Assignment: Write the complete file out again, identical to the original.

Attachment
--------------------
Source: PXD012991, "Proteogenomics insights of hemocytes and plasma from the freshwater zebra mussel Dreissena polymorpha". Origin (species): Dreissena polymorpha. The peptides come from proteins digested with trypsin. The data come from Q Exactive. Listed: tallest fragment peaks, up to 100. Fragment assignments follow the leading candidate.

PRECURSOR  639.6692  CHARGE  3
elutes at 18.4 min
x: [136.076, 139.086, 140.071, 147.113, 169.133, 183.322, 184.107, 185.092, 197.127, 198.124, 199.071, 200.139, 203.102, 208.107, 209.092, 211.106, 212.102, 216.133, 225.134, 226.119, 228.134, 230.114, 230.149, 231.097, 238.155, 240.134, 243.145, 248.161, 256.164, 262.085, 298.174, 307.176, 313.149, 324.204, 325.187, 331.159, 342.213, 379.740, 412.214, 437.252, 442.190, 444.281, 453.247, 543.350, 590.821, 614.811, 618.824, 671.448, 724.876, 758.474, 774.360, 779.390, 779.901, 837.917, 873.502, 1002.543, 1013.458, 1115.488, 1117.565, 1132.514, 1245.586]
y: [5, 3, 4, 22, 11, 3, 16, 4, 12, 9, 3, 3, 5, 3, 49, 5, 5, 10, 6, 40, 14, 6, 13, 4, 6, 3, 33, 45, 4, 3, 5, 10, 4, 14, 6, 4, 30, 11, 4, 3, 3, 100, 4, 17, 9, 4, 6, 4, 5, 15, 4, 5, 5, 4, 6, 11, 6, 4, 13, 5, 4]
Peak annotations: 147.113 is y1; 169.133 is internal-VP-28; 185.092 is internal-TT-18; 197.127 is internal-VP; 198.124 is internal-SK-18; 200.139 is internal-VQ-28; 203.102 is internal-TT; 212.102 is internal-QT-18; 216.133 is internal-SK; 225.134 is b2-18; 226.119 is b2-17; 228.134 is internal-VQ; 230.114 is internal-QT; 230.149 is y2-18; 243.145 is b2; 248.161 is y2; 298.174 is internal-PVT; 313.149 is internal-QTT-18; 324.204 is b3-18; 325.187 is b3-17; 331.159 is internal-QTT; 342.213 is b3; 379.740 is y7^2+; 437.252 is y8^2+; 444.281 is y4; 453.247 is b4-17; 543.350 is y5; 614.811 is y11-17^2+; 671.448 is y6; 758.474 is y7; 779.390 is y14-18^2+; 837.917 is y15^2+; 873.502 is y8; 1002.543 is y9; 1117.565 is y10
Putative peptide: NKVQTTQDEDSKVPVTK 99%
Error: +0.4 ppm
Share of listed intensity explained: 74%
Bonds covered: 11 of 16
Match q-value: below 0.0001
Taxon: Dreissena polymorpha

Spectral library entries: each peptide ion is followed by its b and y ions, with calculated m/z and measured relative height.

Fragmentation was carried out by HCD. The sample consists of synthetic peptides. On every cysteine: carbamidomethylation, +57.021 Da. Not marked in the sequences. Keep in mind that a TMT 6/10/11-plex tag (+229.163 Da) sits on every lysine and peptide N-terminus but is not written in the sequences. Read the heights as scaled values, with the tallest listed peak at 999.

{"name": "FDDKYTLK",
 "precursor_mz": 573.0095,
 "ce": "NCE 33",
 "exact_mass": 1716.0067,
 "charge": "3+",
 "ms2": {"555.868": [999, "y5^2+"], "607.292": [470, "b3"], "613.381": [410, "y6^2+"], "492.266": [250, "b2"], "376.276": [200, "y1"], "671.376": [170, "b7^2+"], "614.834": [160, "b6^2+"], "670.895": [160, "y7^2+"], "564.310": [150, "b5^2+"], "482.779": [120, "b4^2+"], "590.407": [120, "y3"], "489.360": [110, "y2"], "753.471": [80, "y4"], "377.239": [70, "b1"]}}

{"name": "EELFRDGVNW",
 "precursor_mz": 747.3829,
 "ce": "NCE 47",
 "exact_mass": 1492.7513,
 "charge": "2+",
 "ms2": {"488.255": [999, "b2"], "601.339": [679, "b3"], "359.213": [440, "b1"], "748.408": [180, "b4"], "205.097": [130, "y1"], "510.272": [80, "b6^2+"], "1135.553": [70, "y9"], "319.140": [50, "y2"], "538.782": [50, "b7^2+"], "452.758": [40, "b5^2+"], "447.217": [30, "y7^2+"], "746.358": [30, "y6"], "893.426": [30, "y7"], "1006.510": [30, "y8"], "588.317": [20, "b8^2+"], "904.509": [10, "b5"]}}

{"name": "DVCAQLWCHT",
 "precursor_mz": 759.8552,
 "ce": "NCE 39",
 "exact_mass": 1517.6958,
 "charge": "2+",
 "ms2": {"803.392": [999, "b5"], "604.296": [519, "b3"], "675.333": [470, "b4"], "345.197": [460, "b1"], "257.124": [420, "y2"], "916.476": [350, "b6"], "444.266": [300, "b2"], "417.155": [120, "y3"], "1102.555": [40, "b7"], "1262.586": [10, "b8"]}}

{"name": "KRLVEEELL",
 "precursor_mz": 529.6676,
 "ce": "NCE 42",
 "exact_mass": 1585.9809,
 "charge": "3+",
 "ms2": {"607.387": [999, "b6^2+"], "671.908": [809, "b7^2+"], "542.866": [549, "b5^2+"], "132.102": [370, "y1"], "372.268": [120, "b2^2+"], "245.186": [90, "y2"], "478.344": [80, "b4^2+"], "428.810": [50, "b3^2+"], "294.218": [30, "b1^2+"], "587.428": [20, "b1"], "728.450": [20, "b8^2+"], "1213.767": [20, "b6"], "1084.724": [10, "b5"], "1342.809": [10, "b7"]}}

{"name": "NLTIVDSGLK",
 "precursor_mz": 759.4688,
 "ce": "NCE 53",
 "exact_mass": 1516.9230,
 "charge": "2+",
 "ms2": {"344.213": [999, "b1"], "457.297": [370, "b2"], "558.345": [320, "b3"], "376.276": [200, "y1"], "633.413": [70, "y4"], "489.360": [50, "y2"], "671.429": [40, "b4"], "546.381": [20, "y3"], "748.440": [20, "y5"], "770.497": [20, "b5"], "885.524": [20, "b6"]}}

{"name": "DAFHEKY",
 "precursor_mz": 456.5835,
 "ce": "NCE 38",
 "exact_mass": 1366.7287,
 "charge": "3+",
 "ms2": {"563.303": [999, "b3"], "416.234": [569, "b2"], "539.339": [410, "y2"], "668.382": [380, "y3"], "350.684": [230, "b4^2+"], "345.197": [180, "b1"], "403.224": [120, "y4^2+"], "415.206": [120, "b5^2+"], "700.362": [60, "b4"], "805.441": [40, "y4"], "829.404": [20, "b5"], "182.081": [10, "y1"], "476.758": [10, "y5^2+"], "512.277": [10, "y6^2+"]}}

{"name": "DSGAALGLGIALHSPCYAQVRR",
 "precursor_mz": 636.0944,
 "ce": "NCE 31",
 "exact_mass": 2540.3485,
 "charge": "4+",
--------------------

Source: PXD012991, "Proteogenomics insights of hemocytes and plasma from the freshwater zebra mussel Dreissena polymorpha". Origin (species): Dreissena polymorpha. The peptides come from proteins digested with trypsin. The data come from Q Exactive. Listed: tallest fragment peaks, up to 100. Fragment assignments follow the leading candidate.

PRECURSOR  639.6692  CHARGE  3
elutes at 18.4 min
x: [136.076, 139.086, 140.071, 147.113, 169.133, 183.322, 184.107, 185.092, 197.127, 198.124, 199.071, 200.139, 203.102, 208.107, 209.092, 211.106, 212.102, 216.133, 225.134, 226.119, 228.134, 230.114, 230.149, 231.097, 238.155, 240.134, 243.145, 248.161, 256.164, 262.085, 298.174, 307.176, 313.149, 324.204, 325.187, 331.159, 342.213, 379.740, 412.214, 437.252, 442.190, 444.281, 453.247, 543.350, 590.821, 614.811, 618.824, 671.448, 724.876, 758.474, 774.360, 779.390, 779.901, 837.917, 873.502, 1002.543, 1013.458, 1115.488, 1117.565, 1132.514, 1245.586]
y: [5, 3, 4, 22, 11, 3, 16, 4, 12, 9, 3, 3, 5, 3, 49, 5, 5, 10, 6, 40, 14, 6, 13, 4, 6, 3, 33, 45, 4, 3, 5, 10, 4, 14, 6, 4, 30, 11, 4, 3, 3, 100, 4, 17, 9, 4, 6, 4, 5, 15, 4, 5, 5, 4, 6, 11, 6, 4, 13, 5, 4]
Peak annotations: 147.113 is y1; 169.133 is internal-VP-28; 185.092 is internal-TT-18; 197.127 is internal-VP; 198.124 is internal-SK-18; 200.139 is internal-VQ-28; 203.102 is internal-TT; 212.102 is internal-QT-18; 216.133 is internal-SK; 225.134 is b2-18; 226.119 is b2-17; 228.134 is internal-VQ; 230.114 is internal-QT; 230.149 is y2-18; 243.145 is b2; 248.161 is y2; 298.174 is internal-PVT; 313.149 is internal-QTT-18; 324.204 is b3-18; 325.187 is b3-17; 331.159 is internal-QTT; 342.213 is b3; 379.740 is y7^2+; 437.252 is y8^2+; 444.281 is y4; 453.247 is b4-17; 543.350 is y5; 614.811 is y11-17^2+; 671.448 is y6; 758.474 is y7; 779.390 is y14-18^2+; 837.917 is y15^2+; 873.502 is y8; 1002.543 is y9; 1117.565 is y10
Putative peptide: NKVQTTQDEDSKVPVTK 99%
Error: +0.4 ppm
Share of listed intensity explained: 74%
Bonds covered: 11 of 16
Match q-value: below 0.0001
Taxon: Dreissena polymorpha

Spectral library entries: each peptide ion is followed by its b and y ions, with calculated m/z and measured relative height.

Fragmentation was carried out by HCD. The sample consists of synthetic peptides. On every cysteine: carbamidomethylation, +57.021 Da. Not marked in the sequences. Keep in mind that a TMT 6/10/11-plex tag (+229.163 Da) sits on every lysine and peptide N-terminus but is not written in the sequences. Read the heights as scaled values, with the tallest listed peak at 999.

{"name": "FDDKYTLK",
 "precursor_mz": 573.0095,
 "ce": "NCE 33",
 "exact_mass": 1716.0067,
 "charge": "3+",
 "ms2": {"555.868": [999, "y5^2+"], "607.292": [470, "b3"], "613.381": [410, "y6^2+"], "492.266": [250, "b2"], "376.276": [200, "y1"], "671.376": [170, "b7^2+"], "614.834": [160, "b6^2+"], "670.895": [160, "y7^2+"], "564.310": [150, "b5^2+"], "482.779": [120, "b4^2+"], "590.407": [120, "y3"], "489.360": [110, "y2"], "753.471": [80, "y4"], "377.239": [70, "b1"]}}

{"name": "EELFRDGVNW",
 "precursor_mz": 747.3829,
 "ce": "NCE 47",
 "exact_mass": 1492.7513,
 "charge": "2+",
 "ms2": {"488.255": [999, "b2"], "601.339": [679, "b3"], "359.213": [440, "b1"], "748.408": [180, "b4"], "205.097": [130, "y1"], "510.272": [80, "b6^2+"], "1135.553": [70, "y9"], "319.140": [50, "y2"], "538.782": [50, "b7^2+"], "452.758": [40, "b5^2+"], "447.217": [30, "y7^2+"], "746.358": [30, "y6"], "893.426": [30, "y7"], "1006.510": [30, "y8"], "588.317": [20, "b8^2+"], "904.509": [10, "b5"]}}

{"name": "DVCAQLWCHT",
 "precursor_mz": 759.8552,
 "ce": "NCE 39",
 "exact_mass": 1517.6958,
 "charge": "2+",
 "ms2": {"803.392": [999, "b5"], "604.296": [519, "b3"], "675.333": [470, "b4"], "345.197": [460, "b1"], "257.124": [420, "y2"], "916.476": [350, "b6"], "444.266": [300, "b2"], "417.155": [120, "y3"], "1102.555": [40, "b7"], "1262.586": [10, "b8"]}}

{"name": "KRLVEEELL",
 "precursor_mz": 529.6676,
 "ce": "NCE 42",
 "exact_mass": 1585.9809,
 "charge": "3+",
 "ms2": {"607.387": [999, "b6^2+"], "671.908": [809, "b7^2+"], "542.866": [549, "b5^2+"], "132.102": [370, "y1"], "372.268": [120, "b2^2+"], "245.186": [90, "y2"], "478.344": [80, "b4^2+"], "428.810": [50, "b3^2+"], "294.218": [30, "b1^2+"], "587.428": [20, "b1"], "728.450": [20, "b8^2+"], "1213.767": [20, "b6"], "1084.724": [10, "b5"], "1342.809": [10, "b7"]}}

{"name": "NLTIVDSGLK",
 "precursor_mz": 759.4688,
 "ce": "NCE 53",
 "exact_mass": 1516.9230,
 "charge": "2+",
 "ms2": {"344.213": [999, "b1"], "457.297": [370, "b2"], "558.345": [320, "b3"], "376.276": [200, "y1"], "633.413": [70, "y4"], "489.360": [50, "y2"], "671.429": [40, "b4"], "546.381": [20, "y3"], "748.440": [20, "y5"], "770.497": [20, "b5"], "885.524": [20, "b6"]}}

{"name": "DAFHEKY",
 "precursor_mz": 456.5835,
 "ce": "NCE 38",
 "exact_mass": 1366.7287,
 "charge": "3+",
 "ms2": {"563.303": [999, "b3"], "416.234": [569, "b2"], "539.339": [410, "y2"], "668.382": [380, "y3"], "350.684": [230, "b4^2+"], "345.197": [180, "b1"], "403.224": [120, "y4^2+"], "415.206": [120, "b5^2+"], "700.362": [60, "b4"], "805.441": [40, "y4"], "829.404": [20, "b5"], "182.081": [10, "y1"], "476.758": [10, "y5^2+"], "512.277": [10, "y6^2+"]}}

{"name": "DSGAALGLGIALHSPCYAQVRR",
 "precursor_mz": 636.0944,
 "ce": "NCE 31",
 "exact_mass": 2540.3485,
 "charge": "4+",